The bandwagon itself is an ideological construct created 40 years ago in response to the Iranian Revolution. It has taken on various incarnations over the years, but its central purpose has always been to destroy the Islamic Republic of Iran and replace it with a compliant pro-American government. What that is hardly matters of course, as was the case with Iraq in 2003.
The drivers of this bandwagon are paid large sums to pursue this agenda at any cost. Others are mere passengers, hoping for a role after the vehicle reaches the destination. Among these passengers is the Mojahedin-e Khalq (MEK), formerly a terrorist group and currently “democratic opposition.” The MEK has been a passenger for all 40 years of the journey, hanging on by paying the drivers. These drivers are public persons such as National Security Advisor John Bolton and Trump lawyer Rudi Giuliani, along with a host of other “influential” persons who steer the bandwagon inexorably toward conflict.
But just as the bandwagon appears to be gathering speed and momentum—enough to scare the Trump administration’s opponents—the MEK appears to be running out of road. And that could signal a halt to the whole enterprise.
The first sign of this came in a piece by Eli Clifton, which discussed the provenance of a large payment ($165,000) received by John Bolton in relation to a tweet to “defend a non-governmental anti-Iran pressure group, United Against Nuclear Iran (UANI)…”. Clifton’s own tweet was met by a couple of feeble MEK slave troll posts on his thread spouting the usual “no appeasement” and “terrorist Iran” themes. This indicates that the MEK has been outbid by a new bandwagon passenger UANI, since the MEK only managed $40,000 for one of Bolton’s speeches. Also, the MEK trolls are running out of steam back in their closed camp in Albania.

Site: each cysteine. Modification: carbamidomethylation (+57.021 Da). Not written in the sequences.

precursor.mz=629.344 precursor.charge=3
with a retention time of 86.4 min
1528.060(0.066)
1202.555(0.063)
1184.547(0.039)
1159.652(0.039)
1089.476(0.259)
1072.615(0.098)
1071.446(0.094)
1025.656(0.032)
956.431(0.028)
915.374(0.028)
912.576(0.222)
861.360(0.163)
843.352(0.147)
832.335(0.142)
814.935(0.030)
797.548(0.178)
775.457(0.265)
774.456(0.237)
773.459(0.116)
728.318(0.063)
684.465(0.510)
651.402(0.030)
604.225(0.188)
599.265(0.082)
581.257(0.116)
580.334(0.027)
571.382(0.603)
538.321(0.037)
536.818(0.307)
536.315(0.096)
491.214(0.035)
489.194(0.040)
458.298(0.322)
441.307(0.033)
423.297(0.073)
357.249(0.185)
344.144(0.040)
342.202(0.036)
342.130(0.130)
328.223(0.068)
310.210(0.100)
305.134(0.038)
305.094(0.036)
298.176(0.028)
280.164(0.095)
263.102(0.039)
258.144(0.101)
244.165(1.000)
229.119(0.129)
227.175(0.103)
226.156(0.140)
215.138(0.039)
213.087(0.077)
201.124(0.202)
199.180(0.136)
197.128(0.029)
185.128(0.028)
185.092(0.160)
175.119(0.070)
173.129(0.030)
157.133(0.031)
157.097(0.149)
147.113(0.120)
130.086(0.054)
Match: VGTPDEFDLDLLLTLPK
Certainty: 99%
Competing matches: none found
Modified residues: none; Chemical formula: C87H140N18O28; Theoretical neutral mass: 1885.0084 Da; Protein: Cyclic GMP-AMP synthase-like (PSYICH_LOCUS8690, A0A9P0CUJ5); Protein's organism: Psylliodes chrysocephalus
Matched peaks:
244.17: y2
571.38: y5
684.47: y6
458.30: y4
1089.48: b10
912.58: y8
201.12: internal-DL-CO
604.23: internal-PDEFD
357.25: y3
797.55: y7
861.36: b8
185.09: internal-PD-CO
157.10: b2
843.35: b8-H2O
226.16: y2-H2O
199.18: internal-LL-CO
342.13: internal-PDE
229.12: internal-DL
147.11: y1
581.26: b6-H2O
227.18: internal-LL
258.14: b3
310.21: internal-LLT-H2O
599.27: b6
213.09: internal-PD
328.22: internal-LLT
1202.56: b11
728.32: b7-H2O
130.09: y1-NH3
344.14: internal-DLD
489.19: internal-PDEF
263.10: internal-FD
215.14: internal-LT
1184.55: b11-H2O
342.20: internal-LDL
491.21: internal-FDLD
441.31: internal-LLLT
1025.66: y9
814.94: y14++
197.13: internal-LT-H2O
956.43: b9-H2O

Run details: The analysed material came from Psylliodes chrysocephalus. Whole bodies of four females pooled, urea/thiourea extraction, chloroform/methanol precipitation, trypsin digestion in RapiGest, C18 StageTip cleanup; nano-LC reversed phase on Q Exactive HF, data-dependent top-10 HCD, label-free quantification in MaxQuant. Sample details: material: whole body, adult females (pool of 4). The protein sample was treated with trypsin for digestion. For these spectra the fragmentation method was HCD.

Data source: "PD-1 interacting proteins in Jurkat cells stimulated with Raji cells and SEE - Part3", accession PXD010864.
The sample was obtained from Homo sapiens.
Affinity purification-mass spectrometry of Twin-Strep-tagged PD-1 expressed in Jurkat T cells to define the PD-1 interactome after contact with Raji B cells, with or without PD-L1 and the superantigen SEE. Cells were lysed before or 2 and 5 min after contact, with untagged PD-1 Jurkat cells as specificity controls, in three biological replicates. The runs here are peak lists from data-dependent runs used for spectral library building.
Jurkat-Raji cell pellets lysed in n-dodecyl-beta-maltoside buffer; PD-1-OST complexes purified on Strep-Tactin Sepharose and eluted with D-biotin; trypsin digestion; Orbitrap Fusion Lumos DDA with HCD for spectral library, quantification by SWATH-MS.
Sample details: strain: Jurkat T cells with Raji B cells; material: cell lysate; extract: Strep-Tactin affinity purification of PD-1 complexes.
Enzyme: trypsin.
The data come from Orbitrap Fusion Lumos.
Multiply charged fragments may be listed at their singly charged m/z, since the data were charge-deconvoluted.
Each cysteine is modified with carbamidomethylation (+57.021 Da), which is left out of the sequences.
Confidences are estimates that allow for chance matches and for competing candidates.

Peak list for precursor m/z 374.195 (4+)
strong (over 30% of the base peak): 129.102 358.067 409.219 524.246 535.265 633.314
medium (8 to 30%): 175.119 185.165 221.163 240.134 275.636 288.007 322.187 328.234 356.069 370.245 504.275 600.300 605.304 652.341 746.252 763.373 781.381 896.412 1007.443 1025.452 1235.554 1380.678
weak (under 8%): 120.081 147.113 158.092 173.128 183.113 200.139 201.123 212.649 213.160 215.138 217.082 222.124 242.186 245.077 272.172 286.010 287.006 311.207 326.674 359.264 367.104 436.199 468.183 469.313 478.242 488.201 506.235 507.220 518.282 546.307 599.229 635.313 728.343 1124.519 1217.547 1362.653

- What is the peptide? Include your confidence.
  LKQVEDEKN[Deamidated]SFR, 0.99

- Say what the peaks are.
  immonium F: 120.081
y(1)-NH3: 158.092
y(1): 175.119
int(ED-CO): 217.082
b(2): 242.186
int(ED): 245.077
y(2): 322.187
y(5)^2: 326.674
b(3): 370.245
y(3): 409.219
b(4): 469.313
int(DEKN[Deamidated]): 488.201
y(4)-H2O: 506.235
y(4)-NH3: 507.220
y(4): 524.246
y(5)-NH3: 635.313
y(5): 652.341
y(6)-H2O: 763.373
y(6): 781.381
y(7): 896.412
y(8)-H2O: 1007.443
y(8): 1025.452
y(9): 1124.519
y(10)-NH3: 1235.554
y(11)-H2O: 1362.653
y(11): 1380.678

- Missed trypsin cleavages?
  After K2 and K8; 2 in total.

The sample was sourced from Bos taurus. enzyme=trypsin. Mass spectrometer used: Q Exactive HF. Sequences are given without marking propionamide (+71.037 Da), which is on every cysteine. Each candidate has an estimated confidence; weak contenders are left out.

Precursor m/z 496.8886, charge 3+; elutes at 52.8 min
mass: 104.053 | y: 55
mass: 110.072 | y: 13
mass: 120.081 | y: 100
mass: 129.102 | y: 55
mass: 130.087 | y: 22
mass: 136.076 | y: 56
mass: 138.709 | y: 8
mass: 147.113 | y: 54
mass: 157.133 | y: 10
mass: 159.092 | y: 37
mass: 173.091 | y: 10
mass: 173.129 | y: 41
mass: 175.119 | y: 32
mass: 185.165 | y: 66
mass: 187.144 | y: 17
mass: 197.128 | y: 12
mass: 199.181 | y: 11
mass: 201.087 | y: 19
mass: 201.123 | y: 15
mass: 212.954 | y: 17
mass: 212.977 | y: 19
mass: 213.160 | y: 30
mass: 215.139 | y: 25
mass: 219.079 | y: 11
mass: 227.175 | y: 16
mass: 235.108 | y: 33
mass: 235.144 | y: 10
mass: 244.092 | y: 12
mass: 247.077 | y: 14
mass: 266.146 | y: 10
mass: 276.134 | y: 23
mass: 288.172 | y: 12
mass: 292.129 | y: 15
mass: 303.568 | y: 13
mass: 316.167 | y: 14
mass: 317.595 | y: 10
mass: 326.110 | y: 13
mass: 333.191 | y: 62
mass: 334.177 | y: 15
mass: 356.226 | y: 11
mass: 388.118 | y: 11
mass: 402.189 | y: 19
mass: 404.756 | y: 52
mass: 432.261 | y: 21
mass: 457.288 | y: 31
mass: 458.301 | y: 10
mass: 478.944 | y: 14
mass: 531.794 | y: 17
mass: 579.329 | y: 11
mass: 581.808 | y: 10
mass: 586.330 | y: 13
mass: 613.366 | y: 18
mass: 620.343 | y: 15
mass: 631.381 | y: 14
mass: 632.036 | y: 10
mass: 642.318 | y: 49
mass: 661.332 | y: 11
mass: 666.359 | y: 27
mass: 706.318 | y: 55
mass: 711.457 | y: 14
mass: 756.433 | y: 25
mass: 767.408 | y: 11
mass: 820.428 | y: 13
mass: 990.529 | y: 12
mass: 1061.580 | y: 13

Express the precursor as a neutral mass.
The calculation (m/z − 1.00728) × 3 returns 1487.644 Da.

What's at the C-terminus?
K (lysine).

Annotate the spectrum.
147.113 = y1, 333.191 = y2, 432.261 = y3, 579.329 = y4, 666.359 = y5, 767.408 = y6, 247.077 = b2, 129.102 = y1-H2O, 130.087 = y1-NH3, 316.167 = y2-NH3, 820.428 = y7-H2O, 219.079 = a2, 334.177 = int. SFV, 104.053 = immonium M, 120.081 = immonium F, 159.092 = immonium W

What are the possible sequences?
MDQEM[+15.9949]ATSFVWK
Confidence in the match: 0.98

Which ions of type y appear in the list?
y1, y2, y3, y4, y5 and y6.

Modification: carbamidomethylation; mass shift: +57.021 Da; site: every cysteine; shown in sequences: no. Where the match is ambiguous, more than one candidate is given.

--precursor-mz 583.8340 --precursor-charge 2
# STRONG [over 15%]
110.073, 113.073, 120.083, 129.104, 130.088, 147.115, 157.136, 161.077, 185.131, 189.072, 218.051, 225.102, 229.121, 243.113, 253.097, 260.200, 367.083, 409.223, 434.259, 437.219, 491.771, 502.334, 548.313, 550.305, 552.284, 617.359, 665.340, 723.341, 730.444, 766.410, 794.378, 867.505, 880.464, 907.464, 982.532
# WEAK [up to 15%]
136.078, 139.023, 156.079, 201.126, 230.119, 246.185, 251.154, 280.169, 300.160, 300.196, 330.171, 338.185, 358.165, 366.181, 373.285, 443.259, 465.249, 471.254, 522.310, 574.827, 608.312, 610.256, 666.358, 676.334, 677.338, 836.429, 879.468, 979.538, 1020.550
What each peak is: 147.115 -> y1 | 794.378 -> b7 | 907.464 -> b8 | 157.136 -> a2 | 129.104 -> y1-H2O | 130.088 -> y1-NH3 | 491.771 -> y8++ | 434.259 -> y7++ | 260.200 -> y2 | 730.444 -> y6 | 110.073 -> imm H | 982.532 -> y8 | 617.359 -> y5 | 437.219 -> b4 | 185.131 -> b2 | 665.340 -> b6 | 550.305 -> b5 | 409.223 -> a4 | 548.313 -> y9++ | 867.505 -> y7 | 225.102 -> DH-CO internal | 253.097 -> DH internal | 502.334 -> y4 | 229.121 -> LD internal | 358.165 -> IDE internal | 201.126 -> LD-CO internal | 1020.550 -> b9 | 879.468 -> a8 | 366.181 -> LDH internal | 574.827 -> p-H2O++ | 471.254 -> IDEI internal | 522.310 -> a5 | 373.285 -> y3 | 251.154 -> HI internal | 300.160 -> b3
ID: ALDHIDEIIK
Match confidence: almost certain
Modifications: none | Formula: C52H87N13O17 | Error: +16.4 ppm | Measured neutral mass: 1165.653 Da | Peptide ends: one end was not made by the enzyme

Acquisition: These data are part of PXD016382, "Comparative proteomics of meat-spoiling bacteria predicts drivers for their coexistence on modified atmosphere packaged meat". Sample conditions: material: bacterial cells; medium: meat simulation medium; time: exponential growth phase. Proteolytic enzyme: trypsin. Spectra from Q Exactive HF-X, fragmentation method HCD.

Even while Bolton and the Trump administration, Israel’s Prime Minister Benjamin Netanyahu and Saudi Crown Prince Mohammed bin Salman are pushing for a war with Iran, they are beginning to realize that the MEK is not the stick needed to strike fear into the enemy. Indeed, a look at the recent behaviour of the MEK in Albania reveals a failing group beset by internal crisis.
After a series of critical investigative articles by reporters from Al Jazeera, The Guardian, The Independent, Channel 4 News, NBC, and others, the recent report in Der Spiegel by Luisa Hommerich was apparently the last straw. The MEK issued a Farsi language statement (written and published in Europe) threatening to assassinate her—for just doing her job.
Hommerich reported that inside the camp in Albania, MEK militants were still practicing the deadly techniques for combat taught them by Saddam Hussein’s Republican Guard—“cutting throats with a knife,” “breaking hands,” “removing eyes with fingers,” and “tearing the mouth open.” In 2017, the Trump administration reversed a 2013 plan by former Secretary of State Hillary Clinton to establish a De-Radicalisation Institute to disband and rehabilitate the MEK, allowing the dangerous cult to regroup behind closed doors in a de facto extra-territorial enclave and continue its violent practices.